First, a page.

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A Little Compassion Goes a Long Way

I recently had a simple shoulder surgery. The process was smooth, the staff performed their tasks well, everything ran on time. At 48 hours afterward, I was in a pain pill haze and felt weak and vulnerable: the post-op process was smooth, the staff performed their tasks well and everything ran on time, but I wanted someone to ask me, “How do you feel? Do you have any concerns?”

In our work at HealthInsight we focus a lot on process and systems, we teach health care providers to follow evidence-based practices, be efficient, use checklists, improve work flow. What about the connection between patient and healer? Are we forgetting the power of caring?

For our Annual Quality Conferences next spring, we’ve engaged a moving keynote speaker with a compelling message of the healing power of compassion. Albuquerque physician David Rakel, MD, in his book, “The Compassionate Connection,” describes the science behind human connection as a primary force of healing, and he makes a case for being present and listening to patients as equally important to healer and patient. In his final chapter aptly titled, “Move from Burnout toward Beauty,” Dr. Rakel illustrates with many examples that science has shown that being compassionate helps not only the person in need but also the caregiver or healer – both emotionally as well as physically. The positive emotions generated from feeling compassion physiologically affect immune function and the brain.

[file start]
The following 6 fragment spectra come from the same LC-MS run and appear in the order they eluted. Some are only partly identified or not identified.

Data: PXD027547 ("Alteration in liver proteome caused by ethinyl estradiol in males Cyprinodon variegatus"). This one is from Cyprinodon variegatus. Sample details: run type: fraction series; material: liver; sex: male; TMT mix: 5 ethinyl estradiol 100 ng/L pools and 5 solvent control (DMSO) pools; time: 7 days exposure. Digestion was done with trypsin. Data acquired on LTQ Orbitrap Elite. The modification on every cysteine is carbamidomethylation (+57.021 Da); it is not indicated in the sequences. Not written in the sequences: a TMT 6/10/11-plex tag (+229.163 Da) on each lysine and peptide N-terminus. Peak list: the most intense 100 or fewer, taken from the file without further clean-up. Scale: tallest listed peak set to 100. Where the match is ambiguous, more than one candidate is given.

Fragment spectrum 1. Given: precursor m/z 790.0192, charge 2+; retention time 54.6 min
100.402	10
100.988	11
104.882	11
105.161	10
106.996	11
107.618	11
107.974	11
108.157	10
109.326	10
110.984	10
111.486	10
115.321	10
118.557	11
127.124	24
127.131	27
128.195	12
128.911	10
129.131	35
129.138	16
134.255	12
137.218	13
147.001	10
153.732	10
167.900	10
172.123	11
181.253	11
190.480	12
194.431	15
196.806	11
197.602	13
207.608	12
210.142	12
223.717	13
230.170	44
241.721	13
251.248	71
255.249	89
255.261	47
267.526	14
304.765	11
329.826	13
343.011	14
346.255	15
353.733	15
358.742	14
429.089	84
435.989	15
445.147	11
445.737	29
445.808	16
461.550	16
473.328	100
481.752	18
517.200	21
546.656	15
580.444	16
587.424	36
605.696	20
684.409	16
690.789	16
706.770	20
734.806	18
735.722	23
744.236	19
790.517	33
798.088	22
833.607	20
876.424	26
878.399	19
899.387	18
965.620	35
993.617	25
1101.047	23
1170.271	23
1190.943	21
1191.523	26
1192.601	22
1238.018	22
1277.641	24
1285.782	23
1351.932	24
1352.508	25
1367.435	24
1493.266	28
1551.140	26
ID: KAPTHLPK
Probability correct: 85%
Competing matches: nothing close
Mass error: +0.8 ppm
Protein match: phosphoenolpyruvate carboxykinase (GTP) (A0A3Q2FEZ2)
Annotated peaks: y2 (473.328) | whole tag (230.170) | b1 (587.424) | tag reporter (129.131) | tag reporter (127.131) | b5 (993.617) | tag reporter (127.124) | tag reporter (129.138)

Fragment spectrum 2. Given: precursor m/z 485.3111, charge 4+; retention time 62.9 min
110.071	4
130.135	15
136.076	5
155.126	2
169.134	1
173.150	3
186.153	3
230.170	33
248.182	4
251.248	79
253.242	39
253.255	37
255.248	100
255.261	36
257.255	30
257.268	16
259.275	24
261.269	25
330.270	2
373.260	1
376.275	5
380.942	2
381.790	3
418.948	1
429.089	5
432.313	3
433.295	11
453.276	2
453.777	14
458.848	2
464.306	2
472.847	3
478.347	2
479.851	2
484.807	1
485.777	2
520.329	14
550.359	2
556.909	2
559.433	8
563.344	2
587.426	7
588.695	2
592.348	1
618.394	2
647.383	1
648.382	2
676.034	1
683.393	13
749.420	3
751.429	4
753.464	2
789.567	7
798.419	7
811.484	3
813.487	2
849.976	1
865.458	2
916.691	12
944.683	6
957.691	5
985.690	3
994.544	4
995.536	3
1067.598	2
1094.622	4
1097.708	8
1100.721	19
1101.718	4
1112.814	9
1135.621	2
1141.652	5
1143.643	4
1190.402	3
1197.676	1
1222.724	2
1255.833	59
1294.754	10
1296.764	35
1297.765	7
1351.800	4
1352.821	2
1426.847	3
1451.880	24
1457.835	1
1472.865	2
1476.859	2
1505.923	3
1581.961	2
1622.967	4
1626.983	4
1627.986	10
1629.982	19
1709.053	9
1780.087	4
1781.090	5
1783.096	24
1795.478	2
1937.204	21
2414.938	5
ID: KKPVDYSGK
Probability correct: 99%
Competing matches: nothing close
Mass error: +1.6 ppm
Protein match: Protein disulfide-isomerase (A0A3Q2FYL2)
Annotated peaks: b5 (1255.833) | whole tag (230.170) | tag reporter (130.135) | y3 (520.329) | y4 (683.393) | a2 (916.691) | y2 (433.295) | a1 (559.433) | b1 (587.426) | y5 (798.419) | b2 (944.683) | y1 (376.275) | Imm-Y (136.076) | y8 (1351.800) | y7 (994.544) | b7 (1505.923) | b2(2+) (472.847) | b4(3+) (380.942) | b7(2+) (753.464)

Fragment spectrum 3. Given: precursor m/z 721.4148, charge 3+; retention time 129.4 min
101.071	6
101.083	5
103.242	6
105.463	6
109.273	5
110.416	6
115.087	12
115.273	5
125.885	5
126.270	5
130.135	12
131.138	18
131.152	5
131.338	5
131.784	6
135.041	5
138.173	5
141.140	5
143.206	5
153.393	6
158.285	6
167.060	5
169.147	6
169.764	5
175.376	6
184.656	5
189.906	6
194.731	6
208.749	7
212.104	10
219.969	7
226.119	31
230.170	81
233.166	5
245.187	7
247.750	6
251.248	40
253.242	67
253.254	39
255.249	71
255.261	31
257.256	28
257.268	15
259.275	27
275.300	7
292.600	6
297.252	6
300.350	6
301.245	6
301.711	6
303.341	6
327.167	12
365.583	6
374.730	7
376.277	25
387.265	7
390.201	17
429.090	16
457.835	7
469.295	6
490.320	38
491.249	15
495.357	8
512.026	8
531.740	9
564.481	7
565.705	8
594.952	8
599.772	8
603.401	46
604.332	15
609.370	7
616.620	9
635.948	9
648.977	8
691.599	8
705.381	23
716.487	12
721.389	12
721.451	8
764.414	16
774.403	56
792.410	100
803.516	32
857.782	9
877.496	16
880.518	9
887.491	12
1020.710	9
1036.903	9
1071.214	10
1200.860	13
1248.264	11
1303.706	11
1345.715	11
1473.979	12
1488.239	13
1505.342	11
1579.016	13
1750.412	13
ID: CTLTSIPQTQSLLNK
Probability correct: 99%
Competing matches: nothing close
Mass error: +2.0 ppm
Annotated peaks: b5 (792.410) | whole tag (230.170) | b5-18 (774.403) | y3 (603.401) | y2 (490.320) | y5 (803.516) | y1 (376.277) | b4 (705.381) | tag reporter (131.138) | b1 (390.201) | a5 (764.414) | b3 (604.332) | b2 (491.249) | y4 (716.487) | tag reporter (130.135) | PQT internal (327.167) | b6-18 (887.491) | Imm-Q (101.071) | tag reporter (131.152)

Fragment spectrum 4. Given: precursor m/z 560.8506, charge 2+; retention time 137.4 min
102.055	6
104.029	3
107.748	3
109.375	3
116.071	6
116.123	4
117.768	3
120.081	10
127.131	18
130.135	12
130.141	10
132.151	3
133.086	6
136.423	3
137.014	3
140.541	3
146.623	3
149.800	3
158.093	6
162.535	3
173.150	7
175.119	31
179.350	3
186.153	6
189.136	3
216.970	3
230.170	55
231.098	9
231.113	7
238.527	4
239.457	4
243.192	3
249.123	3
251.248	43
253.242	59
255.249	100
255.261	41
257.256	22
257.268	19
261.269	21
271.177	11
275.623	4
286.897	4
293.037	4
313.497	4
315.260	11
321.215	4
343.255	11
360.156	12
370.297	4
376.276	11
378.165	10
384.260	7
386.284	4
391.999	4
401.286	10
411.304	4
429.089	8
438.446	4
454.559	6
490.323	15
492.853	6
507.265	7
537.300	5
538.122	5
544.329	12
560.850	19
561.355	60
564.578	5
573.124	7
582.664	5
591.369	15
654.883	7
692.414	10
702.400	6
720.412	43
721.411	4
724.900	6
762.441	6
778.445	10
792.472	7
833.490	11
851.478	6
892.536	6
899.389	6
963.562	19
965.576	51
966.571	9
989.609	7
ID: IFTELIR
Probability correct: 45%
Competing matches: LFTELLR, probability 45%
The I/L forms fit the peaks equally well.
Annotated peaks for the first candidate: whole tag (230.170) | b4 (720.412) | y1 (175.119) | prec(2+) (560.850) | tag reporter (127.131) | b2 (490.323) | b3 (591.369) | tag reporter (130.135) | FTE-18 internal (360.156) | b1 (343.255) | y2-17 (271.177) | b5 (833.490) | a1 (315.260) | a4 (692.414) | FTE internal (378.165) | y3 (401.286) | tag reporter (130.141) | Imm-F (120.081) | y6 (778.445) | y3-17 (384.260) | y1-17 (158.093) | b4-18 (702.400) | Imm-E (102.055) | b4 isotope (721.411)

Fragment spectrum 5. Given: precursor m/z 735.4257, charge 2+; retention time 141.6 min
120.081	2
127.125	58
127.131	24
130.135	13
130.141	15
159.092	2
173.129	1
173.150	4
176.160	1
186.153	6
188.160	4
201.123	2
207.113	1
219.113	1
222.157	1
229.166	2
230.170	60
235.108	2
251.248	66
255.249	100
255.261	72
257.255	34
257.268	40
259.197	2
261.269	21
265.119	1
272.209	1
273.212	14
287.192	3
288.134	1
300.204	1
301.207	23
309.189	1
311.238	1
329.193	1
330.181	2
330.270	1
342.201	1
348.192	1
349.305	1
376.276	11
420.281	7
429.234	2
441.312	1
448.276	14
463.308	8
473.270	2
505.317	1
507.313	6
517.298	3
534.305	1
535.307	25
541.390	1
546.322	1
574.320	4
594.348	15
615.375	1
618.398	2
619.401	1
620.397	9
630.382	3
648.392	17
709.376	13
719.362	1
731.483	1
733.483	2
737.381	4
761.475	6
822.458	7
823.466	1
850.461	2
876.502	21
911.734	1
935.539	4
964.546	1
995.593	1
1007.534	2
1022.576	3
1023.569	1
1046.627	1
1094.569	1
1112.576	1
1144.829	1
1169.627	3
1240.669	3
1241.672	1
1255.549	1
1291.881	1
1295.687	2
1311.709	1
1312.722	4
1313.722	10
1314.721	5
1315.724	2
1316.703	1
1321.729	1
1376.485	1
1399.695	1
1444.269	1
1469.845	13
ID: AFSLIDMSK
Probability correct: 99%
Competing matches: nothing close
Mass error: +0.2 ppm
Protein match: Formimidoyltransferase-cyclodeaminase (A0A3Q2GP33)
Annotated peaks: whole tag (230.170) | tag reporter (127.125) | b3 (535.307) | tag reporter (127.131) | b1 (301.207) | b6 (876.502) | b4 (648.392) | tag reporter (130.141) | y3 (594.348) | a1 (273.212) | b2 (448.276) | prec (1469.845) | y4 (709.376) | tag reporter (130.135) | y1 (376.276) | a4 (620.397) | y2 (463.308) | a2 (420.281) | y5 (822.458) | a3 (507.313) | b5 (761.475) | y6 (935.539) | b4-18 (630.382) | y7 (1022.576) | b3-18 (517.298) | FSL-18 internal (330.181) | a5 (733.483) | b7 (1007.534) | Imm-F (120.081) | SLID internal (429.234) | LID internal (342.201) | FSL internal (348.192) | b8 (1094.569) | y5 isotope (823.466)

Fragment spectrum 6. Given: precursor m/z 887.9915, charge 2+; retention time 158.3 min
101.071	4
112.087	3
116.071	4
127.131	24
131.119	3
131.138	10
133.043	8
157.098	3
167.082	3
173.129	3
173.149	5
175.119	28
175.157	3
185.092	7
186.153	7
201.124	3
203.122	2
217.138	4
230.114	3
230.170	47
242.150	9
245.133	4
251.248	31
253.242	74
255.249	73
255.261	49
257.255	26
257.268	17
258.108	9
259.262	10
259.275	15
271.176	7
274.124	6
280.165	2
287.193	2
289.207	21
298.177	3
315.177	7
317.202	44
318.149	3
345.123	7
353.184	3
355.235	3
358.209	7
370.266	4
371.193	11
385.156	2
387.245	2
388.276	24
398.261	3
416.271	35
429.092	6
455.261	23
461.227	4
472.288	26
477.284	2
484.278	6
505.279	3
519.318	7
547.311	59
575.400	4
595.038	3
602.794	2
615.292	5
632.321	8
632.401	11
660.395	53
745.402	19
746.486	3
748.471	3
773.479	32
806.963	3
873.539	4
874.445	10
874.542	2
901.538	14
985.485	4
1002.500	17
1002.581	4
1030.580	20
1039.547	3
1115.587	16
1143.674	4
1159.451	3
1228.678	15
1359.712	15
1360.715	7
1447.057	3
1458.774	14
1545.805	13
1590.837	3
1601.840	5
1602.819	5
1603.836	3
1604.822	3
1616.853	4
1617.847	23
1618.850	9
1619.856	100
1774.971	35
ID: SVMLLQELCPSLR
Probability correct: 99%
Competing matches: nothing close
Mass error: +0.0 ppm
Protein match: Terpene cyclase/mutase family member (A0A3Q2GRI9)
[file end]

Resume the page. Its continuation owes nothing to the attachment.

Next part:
I believe wholeheartedly in empathy and listening and how mind and body are strongly connected, and after reading Dr. Rakel’s book, I’m convinced that we must not forget our human capacity for caring, both in our professional and our personal lives. Take a pause when rushing through an encounter, a conversation or difficult situation to listen and connect. Practice and encourage empathy: it heals.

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